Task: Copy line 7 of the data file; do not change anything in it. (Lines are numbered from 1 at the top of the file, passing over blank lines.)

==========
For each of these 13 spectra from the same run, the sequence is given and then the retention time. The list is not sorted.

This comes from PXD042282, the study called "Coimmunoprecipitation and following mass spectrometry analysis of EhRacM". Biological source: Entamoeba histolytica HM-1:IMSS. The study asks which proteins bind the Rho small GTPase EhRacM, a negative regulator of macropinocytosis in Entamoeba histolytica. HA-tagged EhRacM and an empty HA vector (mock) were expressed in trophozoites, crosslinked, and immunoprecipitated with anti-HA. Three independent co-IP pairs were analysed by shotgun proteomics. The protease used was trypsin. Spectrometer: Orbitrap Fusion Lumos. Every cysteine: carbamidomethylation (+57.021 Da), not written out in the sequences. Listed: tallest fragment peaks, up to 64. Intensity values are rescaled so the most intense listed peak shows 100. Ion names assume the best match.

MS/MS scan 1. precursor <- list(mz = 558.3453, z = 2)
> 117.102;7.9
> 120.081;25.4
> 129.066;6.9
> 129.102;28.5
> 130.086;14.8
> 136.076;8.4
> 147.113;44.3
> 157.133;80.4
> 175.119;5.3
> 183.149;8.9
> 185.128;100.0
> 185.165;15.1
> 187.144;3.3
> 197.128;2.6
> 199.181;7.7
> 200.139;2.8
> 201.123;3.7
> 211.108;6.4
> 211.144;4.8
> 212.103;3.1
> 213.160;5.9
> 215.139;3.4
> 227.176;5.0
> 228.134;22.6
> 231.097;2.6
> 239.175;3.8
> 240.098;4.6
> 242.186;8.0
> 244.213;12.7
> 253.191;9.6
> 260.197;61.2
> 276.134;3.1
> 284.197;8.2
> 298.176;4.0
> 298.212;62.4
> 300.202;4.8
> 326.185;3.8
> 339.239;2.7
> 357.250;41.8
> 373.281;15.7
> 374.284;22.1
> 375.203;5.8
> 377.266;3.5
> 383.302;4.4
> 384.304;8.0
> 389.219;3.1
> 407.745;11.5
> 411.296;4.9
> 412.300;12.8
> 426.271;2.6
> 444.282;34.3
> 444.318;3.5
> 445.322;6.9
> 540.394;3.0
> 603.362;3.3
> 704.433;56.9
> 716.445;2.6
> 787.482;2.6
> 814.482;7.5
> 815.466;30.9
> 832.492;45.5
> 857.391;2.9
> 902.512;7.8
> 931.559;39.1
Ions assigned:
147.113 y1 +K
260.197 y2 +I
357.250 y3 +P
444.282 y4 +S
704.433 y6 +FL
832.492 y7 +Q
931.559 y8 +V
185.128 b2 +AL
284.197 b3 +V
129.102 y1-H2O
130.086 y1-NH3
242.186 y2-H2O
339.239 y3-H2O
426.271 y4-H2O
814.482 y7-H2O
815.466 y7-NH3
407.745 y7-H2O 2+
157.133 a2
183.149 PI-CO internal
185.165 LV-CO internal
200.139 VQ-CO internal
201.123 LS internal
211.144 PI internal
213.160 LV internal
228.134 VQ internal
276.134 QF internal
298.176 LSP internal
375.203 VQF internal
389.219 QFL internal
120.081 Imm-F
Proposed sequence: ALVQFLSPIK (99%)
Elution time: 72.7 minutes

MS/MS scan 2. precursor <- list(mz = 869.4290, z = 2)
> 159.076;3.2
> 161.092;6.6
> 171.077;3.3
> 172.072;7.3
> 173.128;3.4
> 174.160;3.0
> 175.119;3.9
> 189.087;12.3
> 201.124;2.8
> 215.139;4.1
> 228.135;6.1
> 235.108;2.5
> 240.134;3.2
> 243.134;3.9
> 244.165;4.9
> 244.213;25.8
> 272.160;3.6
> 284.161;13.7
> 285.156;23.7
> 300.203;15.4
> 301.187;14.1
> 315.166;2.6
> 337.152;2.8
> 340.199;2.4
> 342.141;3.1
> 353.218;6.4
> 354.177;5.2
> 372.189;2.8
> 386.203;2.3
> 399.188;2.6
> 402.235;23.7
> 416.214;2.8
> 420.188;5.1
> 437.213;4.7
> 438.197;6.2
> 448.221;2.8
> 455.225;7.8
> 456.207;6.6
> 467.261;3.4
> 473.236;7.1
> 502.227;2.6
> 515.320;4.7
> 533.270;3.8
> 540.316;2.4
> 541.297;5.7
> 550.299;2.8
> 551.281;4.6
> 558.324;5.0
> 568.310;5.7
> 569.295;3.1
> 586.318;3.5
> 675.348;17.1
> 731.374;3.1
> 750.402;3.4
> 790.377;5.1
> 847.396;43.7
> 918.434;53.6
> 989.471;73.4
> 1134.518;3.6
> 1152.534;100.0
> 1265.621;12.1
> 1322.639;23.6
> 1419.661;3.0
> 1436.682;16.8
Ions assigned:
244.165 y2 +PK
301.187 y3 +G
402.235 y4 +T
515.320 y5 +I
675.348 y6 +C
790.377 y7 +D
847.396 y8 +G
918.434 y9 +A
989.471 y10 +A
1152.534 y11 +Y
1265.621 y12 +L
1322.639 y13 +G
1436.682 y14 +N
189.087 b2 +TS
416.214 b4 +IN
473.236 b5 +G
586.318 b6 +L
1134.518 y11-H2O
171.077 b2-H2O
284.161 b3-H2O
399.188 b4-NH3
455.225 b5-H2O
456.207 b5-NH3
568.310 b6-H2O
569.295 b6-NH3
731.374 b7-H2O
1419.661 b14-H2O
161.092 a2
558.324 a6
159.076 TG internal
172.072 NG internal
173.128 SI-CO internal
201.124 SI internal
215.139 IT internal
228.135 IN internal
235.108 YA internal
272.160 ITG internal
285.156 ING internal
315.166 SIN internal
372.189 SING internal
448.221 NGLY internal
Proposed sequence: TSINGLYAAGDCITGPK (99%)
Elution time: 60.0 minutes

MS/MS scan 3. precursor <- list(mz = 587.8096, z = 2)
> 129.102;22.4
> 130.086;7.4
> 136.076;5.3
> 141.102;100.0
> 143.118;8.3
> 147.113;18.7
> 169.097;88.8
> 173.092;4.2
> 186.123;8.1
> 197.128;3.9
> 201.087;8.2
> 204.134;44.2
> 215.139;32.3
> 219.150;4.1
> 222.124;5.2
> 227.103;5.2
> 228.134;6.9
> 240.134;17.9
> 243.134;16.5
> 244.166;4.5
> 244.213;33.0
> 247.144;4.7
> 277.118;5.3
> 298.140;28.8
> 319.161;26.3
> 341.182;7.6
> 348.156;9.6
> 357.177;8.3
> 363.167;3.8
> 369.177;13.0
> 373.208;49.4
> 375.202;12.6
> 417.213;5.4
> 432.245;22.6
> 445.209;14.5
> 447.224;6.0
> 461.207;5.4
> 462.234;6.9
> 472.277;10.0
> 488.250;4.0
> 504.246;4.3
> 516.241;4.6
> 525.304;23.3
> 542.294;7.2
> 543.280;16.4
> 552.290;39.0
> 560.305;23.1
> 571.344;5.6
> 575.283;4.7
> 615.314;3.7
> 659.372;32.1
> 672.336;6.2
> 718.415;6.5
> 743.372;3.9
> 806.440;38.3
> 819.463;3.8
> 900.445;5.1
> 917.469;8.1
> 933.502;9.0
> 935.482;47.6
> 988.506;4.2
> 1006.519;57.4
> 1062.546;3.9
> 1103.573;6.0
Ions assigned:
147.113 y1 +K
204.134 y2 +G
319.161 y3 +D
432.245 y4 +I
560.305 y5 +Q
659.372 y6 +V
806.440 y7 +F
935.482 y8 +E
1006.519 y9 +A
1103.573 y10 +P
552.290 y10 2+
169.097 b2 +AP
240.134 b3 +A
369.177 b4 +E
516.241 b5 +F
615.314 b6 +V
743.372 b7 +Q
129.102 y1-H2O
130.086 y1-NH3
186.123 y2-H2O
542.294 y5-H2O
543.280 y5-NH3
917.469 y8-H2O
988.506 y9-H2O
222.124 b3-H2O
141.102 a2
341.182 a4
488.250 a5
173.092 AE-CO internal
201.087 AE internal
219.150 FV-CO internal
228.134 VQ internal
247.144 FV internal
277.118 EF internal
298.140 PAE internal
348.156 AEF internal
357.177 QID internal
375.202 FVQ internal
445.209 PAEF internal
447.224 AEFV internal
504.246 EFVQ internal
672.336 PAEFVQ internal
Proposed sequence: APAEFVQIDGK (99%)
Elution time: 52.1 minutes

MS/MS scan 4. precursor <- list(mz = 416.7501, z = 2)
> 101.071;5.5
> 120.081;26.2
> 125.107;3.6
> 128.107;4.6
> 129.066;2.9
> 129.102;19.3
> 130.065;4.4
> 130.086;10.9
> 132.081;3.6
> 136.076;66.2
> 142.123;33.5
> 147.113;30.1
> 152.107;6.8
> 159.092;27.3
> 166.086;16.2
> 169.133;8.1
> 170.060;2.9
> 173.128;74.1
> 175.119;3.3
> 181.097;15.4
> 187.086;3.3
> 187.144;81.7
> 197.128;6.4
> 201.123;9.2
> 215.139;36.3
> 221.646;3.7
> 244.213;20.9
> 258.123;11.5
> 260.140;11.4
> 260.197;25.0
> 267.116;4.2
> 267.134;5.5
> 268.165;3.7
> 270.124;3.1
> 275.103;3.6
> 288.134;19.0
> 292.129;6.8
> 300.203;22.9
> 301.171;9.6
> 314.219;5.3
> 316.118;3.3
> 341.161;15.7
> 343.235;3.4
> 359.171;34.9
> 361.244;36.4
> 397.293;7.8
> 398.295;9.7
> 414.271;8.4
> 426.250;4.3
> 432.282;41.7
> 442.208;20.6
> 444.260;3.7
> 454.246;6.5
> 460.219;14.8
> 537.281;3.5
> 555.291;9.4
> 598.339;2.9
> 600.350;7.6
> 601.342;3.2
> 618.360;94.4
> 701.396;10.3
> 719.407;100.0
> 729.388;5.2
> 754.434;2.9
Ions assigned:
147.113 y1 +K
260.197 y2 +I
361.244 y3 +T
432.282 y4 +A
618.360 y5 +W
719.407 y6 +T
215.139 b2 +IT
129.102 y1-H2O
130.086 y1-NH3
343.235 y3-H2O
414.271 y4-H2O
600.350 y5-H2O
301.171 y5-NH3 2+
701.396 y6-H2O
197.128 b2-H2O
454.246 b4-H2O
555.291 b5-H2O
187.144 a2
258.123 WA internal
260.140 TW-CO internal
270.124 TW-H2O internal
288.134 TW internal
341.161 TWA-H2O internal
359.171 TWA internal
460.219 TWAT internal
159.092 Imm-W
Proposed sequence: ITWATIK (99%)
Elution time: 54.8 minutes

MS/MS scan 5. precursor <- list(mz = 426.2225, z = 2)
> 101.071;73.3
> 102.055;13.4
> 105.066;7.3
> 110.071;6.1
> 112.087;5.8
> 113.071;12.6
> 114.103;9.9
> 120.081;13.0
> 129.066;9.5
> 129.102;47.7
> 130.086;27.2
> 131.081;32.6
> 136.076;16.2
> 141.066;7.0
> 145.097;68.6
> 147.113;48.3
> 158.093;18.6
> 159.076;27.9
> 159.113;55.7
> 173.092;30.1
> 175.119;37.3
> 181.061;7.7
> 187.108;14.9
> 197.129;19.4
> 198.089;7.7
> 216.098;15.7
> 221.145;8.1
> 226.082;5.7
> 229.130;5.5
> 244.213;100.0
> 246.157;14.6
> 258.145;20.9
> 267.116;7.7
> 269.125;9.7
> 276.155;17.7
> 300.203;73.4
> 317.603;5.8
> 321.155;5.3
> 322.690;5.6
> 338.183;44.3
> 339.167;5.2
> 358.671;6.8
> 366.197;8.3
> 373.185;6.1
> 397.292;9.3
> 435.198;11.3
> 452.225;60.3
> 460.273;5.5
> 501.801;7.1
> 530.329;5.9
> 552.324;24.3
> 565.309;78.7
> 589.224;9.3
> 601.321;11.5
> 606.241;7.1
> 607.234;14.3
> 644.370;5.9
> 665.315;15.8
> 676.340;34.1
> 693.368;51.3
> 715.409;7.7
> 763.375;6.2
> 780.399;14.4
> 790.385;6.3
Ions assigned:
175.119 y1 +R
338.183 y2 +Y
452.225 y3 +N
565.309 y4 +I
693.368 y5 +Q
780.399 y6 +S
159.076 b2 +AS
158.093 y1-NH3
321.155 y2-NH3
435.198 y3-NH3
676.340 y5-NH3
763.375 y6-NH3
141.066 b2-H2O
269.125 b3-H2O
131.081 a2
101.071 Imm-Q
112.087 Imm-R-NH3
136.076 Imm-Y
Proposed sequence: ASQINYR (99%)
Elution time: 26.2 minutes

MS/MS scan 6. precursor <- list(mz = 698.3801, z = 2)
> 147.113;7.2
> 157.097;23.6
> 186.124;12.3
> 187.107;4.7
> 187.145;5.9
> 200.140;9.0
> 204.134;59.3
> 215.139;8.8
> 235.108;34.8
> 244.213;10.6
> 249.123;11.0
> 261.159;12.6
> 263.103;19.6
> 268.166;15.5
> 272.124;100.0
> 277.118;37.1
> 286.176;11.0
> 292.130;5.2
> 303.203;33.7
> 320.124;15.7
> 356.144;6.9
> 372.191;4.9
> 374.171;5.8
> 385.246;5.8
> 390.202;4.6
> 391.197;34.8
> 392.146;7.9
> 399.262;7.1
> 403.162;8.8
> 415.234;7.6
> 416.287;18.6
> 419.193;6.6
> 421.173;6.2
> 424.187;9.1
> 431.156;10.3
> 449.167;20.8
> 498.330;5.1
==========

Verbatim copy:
> 129.102;28.5